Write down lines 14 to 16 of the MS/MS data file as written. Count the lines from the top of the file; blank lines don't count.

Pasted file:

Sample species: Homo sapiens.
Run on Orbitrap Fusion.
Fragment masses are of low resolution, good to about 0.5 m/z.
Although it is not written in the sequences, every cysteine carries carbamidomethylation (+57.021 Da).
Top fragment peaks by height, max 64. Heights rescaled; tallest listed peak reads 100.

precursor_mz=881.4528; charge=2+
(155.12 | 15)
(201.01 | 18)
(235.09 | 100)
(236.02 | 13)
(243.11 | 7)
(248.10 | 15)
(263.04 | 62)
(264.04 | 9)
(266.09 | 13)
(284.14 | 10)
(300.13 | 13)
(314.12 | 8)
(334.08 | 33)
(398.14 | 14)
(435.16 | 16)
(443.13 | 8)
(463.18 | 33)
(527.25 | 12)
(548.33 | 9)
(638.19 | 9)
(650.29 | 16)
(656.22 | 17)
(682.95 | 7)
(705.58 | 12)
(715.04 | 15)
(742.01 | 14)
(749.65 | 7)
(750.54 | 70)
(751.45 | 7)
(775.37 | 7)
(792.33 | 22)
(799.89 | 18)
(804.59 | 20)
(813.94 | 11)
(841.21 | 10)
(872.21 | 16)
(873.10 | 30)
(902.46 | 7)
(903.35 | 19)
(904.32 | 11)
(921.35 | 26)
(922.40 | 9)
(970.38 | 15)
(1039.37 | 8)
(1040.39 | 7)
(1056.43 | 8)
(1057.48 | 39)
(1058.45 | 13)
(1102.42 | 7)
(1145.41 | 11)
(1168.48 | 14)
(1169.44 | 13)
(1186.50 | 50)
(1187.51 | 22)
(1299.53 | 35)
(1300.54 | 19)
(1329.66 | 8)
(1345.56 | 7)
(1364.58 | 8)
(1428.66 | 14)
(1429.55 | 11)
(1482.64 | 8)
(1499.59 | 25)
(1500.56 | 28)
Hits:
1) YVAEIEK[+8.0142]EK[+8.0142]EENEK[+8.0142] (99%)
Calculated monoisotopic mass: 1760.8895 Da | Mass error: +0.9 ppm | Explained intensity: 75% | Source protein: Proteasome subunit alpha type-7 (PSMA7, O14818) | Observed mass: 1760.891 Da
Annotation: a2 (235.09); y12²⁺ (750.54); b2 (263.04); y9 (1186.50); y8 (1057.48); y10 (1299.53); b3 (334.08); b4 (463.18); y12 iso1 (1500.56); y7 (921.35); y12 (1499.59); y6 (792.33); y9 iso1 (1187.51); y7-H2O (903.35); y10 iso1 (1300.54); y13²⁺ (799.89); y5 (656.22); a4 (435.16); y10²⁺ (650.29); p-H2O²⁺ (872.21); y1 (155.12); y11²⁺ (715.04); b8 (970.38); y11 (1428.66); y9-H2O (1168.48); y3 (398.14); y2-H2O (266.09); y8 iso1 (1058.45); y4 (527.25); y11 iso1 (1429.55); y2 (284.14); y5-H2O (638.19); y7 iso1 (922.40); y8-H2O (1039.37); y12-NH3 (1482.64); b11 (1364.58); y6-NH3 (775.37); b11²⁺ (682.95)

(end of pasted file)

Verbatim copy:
(264.04 | 9)
(266.09 | 13)
(284.14 | 10)